Spot 2699 is well past the meridian now, but still has plenty of detail. Spaceweather says:
“Sunspot AR2699 is a shape-shifter. Over the weekend it morphed into a quadruple ‘spot, with two new magnetic islands as large as Earth. Rapid changes in the appearance of a sunspot mean one thing: Its magnetic field is changing rapidly as well. Tangled magnetic fields can criss, cross, and explode–a process known as “magnetic reconnection.” Solar flares in the magnetic canopy of AR2699 are likely on Feb. 12th.”
For those that missed the comments on my last post, this is how I do it :
I capture the whole sequence with the Mikrokular as 200 frame avis for each image at 10-25 fps.1 exposure for the disc features and 1 for the prominences. The white light image is done with the 80mm f/5 refractor that has the same focal length as the Lunt LS35Th and therefore gives the same image size. The whole disc image is obtained using a focal reducer, and the surface details with a X2 barlow. The bedroom window faces south-east, so the Sun is in a favourable position not long after sunrise. The whole acquisition sequence with both scopes usually takes around 15-20 minutes. If it is the weekend and early-ish, I might well be still in my dressing-gown – but that isn’t essential.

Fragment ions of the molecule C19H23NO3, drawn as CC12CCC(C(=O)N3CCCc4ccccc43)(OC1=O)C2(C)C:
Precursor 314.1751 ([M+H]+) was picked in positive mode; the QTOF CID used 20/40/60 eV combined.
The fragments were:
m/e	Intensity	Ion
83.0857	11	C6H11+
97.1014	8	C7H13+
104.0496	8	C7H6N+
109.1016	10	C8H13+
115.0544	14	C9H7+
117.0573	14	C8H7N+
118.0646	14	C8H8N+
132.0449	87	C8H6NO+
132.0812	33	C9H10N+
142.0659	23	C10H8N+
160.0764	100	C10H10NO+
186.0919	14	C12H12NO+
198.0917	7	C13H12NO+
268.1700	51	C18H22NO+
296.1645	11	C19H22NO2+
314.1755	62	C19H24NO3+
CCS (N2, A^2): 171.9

I then stack and wavelet sharpen in Registax 6 and process in GIMP.